A serial killer is on the loose in Alaska, killing women who all look alike. Each woman is found abandoned in the uninhabited wilderness, and the only commonality among them is that they all physically resemble Denise “Birdie” Beardtom, an Alaska State Trooper. It would appear that someone wants Birdie dead, and it could be her abusive ex-husband.
Her partner, Miles, is concerned for Birdie’s safety. He enlists local friends Myrna Elam and John Lebowan to keep an eye on her. But Myrna has problems of her own, as she faces nightly dreams that seem strangely similar to the recent murder spree. Is it safe for Myrna to stay near Birdie, or could Myrna need protection as well?
As more bodies pile up, the crew calls for backup from the Fairbanks State Troopers Office. Due to the lack of evidence, however, they too are perplexed by the case. Running out of options, Birdie realizes she may be the only key to catching a killer—even if she has to act as bait. Can Birdie stop a madman before he kills again, or will she become his next and final victim?
The woman was running for her life, the man who she vaguely remembered from the local bar in Galen, was chasing her, her beautiful hazel eyed were wild with terror. She remembered how charming he was at the bar and she left after drinking a couple of White Russian drinks with him, she remembered it was close to 2am when she left and headed for her truck and someone came up behind her. That was the last she remembered until waking up, naked, tied and blindfolded, in what sounded like a small plane. The plane was landing somewhere on water, she could tell from the feel of the landing that it was water. Someone dragged her out of the plane and cut her ties and took off her blindfold and told her to run if she wanted to live. His words were “run for your life if you escape you live if not your dead”. She didn’t even hesitate she ran for the trees, but her legs were cramped from lack of movement and she almost fell but her hard training as a mountain climber helped as she ran and jumped over dead trees and stumps. Though she’s short she has hard muscles from climbing mountains all over North America. The thorns and branches caught on her curly brown hair and scratched her naked skin while the debris on the ground cut her feet but she kept running never looking back because she could hear him behind her, laughing and taunting her. It was getting darker and she figured it was about 12 midnight as it never fully got dark during the summer in Alaska. She was slowly getting tired and stitches were throbbing in her sides and legs were starting to cramp, but she kept running. All of sudden she tripped and fell on a log or something and slammed her head into a tree, she was stunned and trying to hold on to consciousness but everything went black. As she looked up through the dark canopy of the pine trees she realized she was going to get caught and god knows what the bastard had planned for her, she was sure of one thing whatever he was going to do was not going to be good. The man was over the woman tied to a pine tree by her feet and tied to young pine trees by her wrists. A knife was pressed against her throat as her captor was raping her. Her hazel eyes were glazed over with pain and terror. She had no fight left in her, not even the will to survive. She thought of her friends warning of never talking to strangers and wept with despair as she knew death was certain. Her thoughts shifted to the things she never got to do, the mountains she dreamed of climbing, the wish to go and climb Mt. McKinley. All that will never happen. The killer taunted her as he slowly trailed the knife down her chest, drawing a slow trickle of blood. He laughed as he thought of how easy it was to trap her. She screamed as he plunged the knife in her chest and again in her abdomen. He watched the blood gushing out, spurting into his face. He laughed with glee as the life started ebbing out of her. With one final thrust into her he came and at the same time he stabbed her one final time into her heart. He hummed a tune to himself and he prepared her for his final plan.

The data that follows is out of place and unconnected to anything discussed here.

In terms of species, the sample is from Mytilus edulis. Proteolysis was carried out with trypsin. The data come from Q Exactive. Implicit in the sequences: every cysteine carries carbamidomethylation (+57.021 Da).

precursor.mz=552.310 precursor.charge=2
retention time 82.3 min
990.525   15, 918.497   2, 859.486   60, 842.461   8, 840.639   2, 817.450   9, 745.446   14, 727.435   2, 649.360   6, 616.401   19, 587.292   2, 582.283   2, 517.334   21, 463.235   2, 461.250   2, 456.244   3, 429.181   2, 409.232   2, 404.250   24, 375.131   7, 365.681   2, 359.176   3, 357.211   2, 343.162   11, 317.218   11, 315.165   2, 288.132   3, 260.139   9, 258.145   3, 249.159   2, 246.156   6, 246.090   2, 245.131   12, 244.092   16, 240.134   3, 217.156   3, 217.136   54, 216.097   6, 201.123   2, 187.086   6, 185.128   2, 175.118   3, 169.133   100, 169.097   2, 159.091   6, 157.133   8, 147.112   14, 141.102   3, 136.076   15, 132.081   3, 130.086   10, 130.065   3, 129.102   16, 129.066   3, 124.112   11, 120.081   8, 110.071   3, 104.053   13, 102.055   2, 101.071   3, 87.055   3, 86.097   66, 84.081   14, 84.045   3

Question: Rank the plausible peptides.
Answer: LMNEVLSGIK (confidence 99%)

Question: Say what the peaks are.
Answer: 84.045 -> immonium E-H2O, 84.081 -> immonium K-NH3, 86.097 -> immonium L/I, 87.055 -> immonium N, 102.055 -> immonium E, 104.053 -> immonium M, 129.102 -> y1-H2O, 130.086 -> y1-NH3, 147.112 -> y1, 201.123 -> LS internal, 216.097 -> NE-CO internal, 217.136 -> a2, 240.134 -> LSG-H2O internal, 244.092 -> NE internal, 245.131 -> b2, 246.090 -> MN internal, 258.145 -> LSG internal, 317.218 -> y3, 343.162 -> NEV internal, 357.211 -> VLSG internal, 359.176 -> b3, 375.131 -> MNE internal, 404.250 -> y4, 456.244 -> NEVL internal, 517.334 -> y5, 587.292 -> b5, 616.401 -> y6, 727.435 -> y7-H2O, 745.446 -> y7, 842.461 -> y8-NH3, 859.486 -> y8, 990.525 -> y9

S. A. E. Sam is an Athabascan Indian who was born and raised in rural Alaska, where she still lives today. She enjoys the outdoors and snowshoe running. She is married and is the mother of six children and the grandmother of four. This is her first book.